Edmonton MP Laurie Hawn is finally appearing before a parliamentary committee Thursday morning that is studying the Fair Elections Act.
Hawn's appearance has been rumoured for weeks.
Hawn elaborated on a story he has mentioned before: That in the 2006 election, someone called him and offered voter information cards that had been left in apartment building lobbies.
Hawn said it wasn't uncommon to find VICs in recycling bins in buildings, and that it also wasn't unusual for Chinese or Vietnamese people to receive two or three of the cards due to what he called the transposition of their names.
Hawn also brought up names of other MPs in the past who had also complained about the abuse of the voter information cards.
He said he was using these example to to attest that the potential for voter fraud is "absolutely clear." He added, "Election fraud does exist in Canada, We need to stay alert," he added. "People will also find a way."
Hawn also alluded to his former career as a fighter pilot, saying that at 30,000 feet you don't see much, but flying at ground level you see much more, likening the experience to politicians "on the ground" who see voting abuses.
Asked about a part of the new bill that would eliminate vouching, Hawn said he personally didn't see a problem with what he called "one-on-one" vouching if the identity of the person doing the vouching could be validated before a ballot was cast.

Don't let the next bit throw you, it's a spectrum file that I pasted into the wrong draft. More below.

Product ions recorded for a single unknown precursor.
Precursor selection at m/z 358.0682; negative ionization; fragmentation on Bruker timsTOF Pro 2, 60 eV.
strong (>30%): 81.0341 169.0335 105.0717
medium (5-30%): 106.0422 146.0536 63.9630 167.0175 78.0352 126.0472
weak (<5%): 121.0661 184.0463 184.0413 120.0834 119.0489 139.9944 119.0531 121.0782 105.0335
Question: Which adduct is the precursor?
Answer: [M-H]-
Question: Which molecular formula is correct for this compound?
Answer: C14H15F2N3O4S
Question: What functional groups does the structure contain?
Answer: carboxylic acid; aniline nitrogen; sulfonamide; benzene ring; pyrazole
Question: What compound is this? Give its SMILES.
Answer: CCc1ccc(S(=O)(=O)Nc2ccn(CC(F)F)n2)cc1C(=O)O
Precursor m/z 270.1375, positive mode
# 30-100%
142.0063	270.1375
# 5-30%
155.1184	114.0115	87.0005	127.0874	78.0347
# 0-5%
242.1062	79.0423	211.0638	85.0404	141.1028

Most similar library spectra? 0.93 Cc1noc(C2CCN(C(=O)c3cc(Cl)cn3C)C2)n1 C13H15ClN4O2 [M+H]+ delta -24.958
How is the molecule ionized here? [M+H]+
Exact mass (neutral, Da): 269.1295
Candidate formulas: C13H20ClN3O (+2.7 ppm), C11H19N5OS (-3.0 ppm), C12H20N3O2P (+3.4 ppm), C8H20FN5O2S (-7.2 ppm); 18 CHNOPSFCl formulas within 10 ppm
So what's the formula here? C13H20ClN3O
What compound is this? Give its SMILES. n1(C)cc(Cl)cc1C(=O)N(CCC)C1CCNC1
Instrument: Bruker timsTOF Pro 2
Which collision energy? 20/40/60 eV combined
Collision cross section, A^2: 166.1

He also seemed to agree with Liberal MP Kevin Lamoureux that the voter information card could be used as ID, if the system of creating the date base for the cards could be scrubbed for errors.
At one point Hawn quipped about his responses to opposition MPs: "I hope I haven't been too supportive."
One of the more controversial provisions of the new bill is the complete elimination of the use of VICs as ID on voting day. VICs are mailed to every potential voter Elections Canada has managed to find an address for. Receiving a card means the recipient is on the list of voters, but must still provide photo ID in order to cast a ballot.
Bill Casey, a former Conservative MP from Nova Scotia who ended his career sitting as an Independent because of a dispute with the government, will also appear for an hour Thursday.
At the same time, at a Senate committee that is also studying the election reform bill, former B.C. elections chief Harry Neufeld is to testify.
Neufeld, who has previously appeared at the Commons committee, will focus on three contentious aspects of the bill.
In pre-released speaking notes, Neufeld says he will address a part of the bill that allows federal election candidates to appoint central poll supervisors to work an election.
Currently, candidates have the power to name deputy returning officers and poll clerks, but Neufeld notes the position of central poll supervisor is a more crucial job and should be filled by a neutral party, not a partisan. He also recommends that all election day workers should be hired on merit, not on political affiliation.